Widely used estimators of LD, such as r2, calculated from (0, 1) binary data at each of the two loci (‘1’ denotes the presence of an allele ‘1’ on a locus A, say) are frequency dependent as well. For instance, the disequilibrium parameter D=Pijpiqj, where Pij is the population frequency (probability) of haplotype ij and pi and qj are the probabilities (allelic frequencies) of observing a ‘1’ at either locus, is frequency dependent itself, by definition. Lewontin (1988) stated:

Our conclusion is that there are no generally gene frequency independent measures of association between loci, and that, indeed, the concept itself is an ill-defined one. In any particular case, we may be able to find a measure of association that is preserved under particular conditions, but the search for a “pure” measure of gametic disequilibrium is doomed to failure.

Even if a frequency-independent measure of LD may not exist, it would be desirable to develop one that is less affected by frequencies than r2. An obvious alternative for a 2 × 2 contingency table, where rows and columns denote allelic states at each of two loci and entries are counts of the observed haplotypes, is a tetra-choric correlation (Pearson, 1901). This is the correlation parameter of a standard bivariate normal latent process representing forces that create association between alleles, for example, selection favoring some combination of alleles. Apart from the threshold-liability models of animal breeding, tetra-choric correlations have been used in human genetics, for example, heritability of migraines and of dependency on opioids (Nyholt et al., 2005; Gelernter et al., 2006). Typically, estimates of tetra-choric correlations are larger than standard correlation statistics (for example, Ueberseax, 2010). However, it seems that the tetra-choric correlation has not been used for LD, at least with genomic data. This correlation can be estimated via maximum likelihood (Tallis, 1962) or by Bayesian methods. Although the calculations are fairly trivial by today’s computing standards, this is not the case in the context of genome-wide data. For example, consider a LD analysis using 2.5 million Drosophila SNP markers (Ober et al., 2012); a maximum likelihood or Bayesian analysis would require iterating many times over each of a huge number of marker pairs.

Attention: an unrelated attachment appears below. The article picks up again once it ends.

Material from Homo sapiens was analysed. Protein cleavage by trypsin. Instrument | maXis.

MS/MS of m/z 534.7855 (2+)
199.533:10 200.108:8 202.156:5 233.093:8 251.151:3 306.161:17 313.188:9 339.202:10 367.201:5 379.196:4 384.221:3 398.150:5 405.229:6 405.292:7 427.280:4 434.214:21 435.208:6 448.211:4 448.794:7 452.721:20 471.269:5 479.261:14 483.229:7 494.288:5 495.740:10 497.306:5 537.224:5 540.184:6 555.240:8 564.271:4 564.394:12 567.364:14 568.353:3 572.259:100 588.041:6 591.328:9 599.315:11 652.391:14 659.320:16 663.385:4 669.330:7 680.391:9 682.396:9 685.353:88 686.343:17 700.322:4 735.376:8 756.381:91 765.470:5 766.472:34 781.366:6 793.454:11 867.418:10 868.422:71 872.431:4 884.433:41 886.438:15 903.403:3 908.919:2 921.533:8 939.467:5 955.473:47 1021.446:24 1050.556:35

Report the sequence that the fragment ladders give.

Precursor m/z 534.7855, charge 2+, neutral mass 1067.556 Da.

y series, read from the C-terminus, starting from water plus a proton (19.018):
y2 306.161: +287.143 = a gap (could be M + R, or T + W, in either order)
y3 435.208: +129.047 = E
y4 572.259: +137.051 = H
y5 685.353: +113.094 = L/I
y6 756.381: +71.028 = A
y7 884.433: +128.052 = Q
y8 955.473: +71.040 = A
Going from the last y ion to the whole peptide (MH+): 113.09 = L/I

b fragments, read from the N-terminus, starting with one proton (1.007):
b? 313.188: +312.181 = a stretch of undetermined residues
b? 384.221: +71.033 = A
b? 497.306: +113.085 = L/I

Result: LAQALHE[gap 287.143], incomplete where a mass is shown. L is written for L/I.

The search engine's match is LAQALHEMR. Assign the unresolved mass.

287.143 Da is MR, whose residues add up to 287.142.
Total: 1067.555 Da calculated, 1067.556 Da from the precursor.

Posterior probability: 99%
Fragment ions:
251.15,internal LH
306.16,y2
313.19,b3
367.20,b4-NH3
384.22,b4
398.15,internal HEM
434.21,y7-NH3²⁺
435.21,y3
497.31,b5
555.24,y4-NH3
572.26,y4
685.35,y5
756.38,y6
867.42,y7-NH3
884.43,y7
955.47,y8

The objective of this article is to introduce a new estimator of a LD parameter (ρ2) based on a metric proposed by Plackett (1965) that is much easier to compute than a maximum likelihood (or Bayesian) estimate of a tetra-choric correlation. Based on arguments given by Plackett (1965), the estimator approximates well the tetra-choric correlation, and we conjectured that the sampling distribution of is less frequency dependent than that of the estimator of r2. The manuscript is organized as follows. After this introduction, the ‘new’ estimator is presented and discussed. The following section presents an empirical evaluation of LD in Holstein–Friesian cattle using 771 SNP markers, followed by an application to a data set from HapMap III representing a sample of 88 unrelated Tuscan people assessed for 21 991 SNPs (chromosome 3). Subsequently, 1600 haplotypes over a region of 1 Mb were simulated under the coalescent, to estimate LD using the two measures. Finally, a modest simulation study contrasted the new estimator with r2 with respect to statistical properties using several scenarios of LD and allelic frequencies. The paper concludes with the statement that provides a useful metric for the study of LD, especially when comparing populations or groups that differ in allelic frequencies.